Keepin’ it real

Ezekiel “Easy” Rawlins, the hardboiled but compassionate protagonist in Walter Mosley’s ultrafluid mystery series, sees things other people overlook. This intangible talent has gotten the now-45-year-old African-American into deep trouble; shaped and reshaped his attitude and character; saved his life; and given him covert work in that wide, volatile divide between the police and black Los Angeles.

Mosley’s latest Easy Rawlins installment, Little Scarlet: An Easy Rawlins Mystery, is set in the aftermath of the incendiary five-day August 1965 L.A. riots. The morning air still smells of smoke as Easy ventures past the Research and Delivery sign on his office door (he is not licensed to work as a private investigator) and into a city smoldering with anger, fear, frustration and anguish. Easy is acting as a peacemaker between the owner of a gutted, charred shoe-repair store and an upset customer when the police arrive and ask for his assistance.

The media has established the death count at 33, but there is one unreported fatality that law enforcement wants Easy to explore outside public scrutiny. The corpse of Nola Payne lies naked on a silver table in the Miller Neurological Sanatorium. The 30-something black woman was strangled in her Watts apartment and shot through an eye. Her aunt, Geneva Landry, found the body, and when the police arrived, she was hysterically screaming that a white man had killed her niece. Landry now lies heavily sedated in a straitjacket and bed in a nearby room.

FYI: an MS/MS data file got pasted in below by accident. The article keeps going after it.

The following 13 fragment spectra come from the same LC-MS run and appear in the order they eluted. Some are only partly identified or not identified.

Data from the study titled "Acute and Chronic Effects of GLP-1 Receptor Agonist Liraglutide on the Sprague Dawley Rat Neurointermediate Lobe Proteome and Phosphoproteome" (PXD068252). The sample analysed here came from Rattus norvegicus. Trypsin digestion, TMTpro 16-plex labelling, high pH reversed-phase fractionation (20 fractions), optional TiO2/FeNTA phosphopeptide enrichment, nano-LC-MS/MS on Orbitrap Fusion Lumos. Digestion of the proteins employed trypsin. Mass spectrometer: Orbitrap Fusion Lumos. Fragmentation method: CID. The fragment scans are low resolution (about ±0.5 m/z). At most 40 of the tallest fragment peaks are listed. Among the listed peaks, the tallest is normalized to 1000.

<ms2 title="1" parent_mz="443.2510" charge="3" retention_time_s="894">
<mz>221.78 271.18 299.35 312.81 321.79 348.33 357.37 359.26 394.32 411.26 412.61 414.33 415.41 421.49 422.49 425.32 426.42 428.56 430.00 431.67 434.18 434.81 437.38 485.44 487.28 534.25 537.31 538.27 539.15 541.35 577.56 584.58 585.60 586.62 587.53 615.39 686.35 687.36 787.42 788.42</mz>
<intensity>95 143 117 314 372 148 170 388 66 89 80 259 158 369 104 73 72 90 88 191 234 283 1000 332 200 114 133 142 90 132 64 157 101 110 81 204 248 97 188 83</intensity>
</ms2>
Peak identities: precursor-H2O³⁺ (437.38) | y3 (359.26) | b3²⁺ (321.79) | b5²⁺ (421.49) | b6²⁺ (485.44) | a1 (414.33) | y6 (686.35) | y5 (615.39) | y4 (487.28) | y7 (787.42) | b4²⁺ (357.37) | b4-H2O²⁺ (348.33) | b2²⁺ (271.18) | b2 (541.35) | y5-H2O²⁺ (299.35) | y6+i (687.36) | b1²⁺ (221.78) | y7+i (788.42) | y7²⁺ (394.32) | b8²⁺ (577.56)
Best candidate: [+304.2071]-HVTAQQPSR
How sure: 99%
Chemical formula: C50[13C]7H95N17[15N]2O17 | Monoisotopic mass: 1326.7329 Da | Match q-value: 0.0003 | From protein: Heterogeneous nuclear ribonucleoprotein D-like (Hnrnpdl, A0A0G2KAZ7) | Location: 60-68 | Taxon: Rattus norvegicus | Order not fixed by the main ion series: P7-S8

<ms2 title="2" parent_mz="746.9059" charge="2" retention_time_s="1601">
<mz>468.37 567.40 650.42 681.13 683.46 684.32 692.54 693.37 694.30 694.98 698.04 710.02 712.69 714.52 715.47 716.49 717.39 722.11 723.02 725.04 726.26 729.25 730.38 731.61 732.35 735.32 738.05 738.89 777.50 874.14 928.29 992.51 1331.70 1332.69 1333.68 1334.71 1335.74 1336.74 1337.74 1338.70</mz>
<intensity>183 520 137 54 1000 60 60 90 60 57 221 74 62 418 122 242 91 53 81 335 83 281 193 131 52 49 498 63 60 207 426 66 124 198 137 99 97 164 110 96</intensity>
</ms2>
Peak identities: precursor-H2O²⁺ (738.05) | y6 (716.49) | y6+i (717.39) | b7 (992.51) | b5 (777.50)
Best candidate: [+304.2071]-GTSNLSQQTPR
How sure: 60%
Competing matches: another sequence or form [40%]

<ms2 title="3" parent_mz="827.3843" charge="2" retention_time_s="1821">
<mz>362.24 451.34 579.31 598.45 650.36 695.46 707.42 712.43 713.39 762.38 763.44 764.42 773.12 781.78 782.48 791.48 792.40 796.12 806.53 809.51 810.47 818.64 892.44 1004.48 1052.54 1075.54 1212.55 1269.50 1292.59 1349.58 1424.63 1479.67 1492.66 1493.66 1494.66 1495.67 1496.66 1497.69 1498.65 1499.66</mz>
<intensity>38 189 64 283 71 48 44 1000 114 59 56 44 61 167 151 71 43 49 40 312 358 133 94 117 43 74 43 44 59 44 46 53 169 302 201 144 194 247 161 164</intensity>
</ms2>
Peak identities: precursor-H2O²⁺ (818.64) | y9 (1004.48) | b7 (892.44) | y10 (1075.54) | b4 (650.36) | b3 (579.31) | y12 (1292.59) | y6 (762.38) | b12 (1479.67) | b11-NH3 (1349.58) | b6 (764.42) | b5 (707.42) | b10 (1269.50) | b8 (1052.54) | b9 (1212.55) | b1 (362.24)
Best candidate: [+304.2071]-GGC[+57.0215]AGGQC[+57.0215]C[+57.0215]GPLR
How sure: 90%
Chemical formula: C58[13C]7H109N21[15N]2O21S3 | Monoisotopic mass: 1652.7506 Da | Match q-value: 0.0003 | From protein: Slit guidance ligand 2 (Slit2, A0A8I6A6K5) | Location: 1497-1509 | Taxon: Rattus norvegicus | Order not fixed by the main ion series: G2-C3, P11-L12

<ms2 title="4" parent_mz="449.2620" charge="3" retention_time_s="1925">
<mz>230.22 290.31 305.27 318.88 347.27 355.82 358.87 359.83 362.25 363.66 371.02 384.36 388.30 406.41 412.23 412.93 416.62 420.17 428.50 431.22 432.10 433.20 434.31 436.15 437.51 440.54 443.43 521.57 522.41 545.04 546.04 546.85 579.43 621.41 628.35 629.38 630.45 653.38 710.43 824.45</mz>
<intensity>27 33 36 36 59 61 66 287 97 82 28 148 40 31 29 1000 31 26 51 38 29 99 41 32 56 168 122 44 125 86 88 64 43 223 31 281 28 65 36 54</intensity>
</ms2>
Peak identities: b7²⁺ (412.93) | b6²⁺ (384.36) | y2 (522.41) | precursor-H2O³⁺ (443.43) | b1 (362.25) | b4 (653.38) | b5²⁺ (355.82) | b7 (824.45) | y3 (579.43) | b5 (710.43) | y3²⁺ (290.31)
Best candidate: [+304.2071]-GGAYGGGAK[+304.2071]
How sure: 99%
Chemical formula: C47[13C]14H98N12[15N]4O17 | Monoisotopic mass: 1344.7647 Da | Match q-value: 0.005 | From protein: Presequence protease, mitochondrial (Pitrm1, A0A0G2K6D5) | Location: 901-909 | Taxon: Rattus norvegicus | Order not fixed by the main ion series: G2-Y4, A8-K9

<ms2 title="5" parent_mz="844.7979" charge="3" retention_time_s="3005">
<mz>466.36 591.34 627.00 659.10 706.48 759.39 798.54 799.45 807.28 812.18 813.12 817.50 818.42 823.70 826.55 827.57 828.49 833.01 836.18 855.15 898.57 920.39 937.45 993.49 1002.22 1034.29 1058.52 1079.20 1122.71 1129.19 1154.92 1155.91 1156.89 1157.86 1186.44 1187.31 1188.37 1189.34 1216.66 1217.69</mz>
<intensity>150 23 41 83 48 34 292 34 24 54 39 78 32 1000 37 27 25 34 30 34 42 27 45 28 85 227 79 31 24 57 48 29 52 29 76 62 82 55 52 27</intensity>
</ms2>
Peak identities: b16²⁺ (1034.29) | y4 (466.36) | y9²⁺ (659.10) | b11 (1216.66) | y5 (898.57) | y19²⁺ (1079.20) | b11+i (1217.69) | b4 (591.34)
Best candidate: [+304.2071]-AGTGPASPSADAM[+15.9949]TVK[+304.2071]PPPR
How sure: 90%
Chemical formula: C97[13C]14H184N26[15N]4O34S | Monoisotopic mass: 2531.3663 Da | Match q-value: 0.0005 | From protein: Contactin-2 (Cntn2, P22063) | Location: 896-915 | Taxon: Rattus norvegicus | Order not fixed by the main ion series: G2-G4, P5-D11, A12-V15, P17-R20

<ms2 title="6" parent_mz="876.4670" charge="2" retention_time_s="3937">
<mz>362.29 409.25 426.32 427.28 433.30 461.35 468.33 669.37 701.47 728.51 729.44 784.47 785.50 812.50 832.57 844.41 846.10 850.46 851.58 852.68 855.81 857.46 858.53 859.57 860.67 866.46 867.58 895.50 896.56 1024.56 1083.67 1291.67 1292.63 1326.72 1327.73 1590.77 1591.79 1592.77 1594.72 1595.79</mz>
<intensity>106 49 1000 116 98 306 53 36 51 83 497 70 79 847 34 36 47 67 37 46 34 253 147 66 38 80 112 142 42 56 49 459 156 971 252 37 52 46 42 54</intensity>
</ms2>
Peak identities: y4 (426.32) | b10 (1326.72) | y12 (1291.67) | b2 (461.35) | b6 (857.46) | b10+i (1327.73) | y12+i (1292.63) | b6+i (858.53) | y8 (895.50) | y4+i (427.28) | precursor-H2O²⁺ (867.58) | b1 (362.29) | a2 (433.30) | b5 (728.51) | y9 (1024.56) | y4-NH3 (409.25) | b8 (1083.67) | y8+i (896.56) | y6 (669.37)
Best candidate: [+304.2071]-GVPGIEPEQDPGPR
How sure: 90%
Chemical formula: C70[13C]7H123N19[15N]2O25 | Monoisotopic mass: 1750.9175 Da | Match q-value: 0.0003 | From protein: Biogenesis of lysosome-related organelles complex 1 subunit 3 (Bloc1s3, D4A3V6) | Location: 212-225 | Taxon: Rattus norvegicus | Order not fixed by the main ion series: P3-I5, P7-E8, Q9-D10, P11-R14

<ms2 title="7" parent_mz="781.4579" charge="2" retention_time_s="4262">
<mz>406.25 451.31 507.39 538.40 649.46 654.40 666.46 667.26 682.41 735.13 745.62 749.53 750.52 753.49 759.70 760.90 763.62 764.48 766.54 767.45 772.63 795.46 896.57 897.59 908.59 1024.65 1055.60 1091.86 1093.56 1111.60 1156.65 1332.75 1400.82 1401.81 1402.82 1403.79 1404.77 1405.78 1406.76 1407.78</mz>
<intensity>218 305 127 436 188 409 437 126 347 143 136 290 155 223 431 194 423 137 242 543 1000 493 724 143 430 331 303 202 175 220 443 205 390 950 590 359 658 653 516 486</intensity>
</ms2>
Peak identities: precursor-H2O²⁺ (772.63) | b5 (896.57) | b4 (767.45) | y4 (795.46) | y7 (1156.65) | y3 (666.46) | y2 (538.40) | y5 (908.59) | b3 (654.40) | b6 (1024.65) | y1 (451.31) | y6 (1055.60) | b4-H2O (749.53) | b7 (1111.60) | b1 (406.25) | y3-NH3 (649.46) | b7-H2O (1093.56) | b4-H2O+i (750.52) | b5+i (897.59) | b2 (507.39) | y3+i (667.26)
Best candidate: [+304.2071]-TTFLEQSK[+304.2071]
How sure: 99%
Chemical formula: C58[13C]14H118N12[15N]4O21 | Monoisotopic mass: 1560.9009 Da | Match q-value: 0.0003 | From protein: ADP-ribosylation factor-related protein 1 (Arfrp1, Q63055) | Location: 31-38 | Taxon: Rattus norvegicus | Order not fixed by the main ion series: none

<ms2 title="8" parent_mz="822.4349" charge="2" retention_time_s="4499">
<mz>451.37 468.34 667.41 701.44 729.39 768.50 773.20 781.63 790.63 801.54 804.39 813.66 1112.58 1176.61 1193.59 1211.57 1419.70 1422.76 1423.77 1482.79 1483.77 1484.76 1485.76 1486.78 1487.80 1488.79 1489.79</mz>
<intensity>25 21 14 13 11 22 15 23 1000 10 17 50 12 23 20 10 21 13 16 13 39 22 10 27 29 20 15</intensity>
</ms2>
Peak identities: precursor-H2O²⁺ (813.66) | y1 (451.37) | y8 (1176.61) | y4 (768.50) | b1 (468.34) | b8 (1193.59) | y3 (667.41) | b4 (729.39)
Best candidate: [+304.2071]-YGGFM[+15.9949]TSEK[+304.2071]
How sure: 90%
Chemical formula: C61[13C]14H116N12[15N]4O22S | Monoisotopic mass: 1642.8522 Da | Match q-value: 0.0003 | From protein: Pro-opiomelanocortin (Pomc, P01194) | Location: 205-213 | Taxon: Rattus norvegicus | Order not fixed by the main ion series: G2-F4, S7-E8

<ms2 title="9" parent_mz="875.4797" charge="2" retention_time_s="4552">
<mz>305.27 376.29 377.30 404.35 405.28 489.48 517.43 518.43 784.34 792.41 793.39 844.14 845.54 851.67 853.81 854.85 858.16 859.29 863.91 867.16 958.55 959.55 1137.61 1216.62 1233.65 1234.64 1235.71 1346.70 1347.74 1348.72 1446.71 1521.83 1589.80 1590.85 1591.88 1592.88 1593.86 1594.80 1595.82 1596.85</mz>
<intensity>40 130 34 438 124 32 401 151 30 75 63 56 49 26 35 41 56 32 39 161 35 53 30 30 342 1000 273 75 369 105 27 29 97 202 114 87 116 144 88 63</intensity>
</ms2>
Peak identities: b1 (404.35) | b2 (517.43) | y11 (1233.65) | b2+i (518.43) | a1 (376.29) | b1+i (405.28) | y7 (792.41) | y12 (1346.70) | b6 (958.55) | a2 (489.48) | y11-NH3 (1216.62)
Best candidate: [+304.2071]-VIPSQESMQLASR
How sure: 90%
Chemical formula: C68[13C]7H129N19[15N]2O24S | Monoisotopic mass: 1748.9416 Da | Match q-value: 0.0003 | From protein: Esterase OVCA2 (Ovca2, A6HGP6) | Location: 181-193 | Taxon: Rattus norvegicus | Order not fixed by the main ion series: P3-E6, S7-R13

The deputy commissioner has a mission for Easy: Quickly find out what happened in the apartment, so the presence of police, rumors and news reports don’t another ignite another inferno. Easy’s only immediate clue is that a white man was dragged from his car and beaten near the homicide scene and since has disappeared. Easy then methodically peels back the circumstantial evidence and facts of the case, exposing not only surprising leads but also the racial war being fought under the skin of America and a new city emerging from its own ashes.

Mosley once again transcends the mystery genre by weaving sinuous threads of social and political commentary into his story that illuminate how blacks and whites see and react to each other and themselves. He transports readers to time and place with the same meticulous, compelling detail with which he paints his characters. And he is a master storyteller who concurrently moves both plot and character along at a finely lubricated, exhilarating and readily digestible pace. In Little Scarlet, his prose unfurls in a fascinating and cinematic meld of street and elegance that left me eager for his next novel.

Easy is a fully fleshed character who likes to keep people talking so as not to have to tell so many lies of his own. He realizes that the scales of justice often are tipped by politics and corruption, and he relies heavily on his own intuition and experience to survive as friend, lover, father, gumshoe and reluctant crusader. “I had always been amazed by the ignorance that white people showed about black most of the times,” says Easy at one point. “I was angry at their lack of awareness—this time I was enthralled.” And it’s Easy’s infectious embrace of his own flawed humanity as well as that of the world that makes this chapter in his ever-changing life so absorbing.

I was first introduced to the Easy Rawlins series through the film version of Devil in a Blue Dress, starring Denzel Washington. I eventually picked up a copy of A Little Yellow Dog during a cross-country business trip and was amazed that several people noticed the book under my arm and stopped to chat. “Put that book down and start from the beginning of the series” was the common advice I received. I did. And not for one page have I regretted it.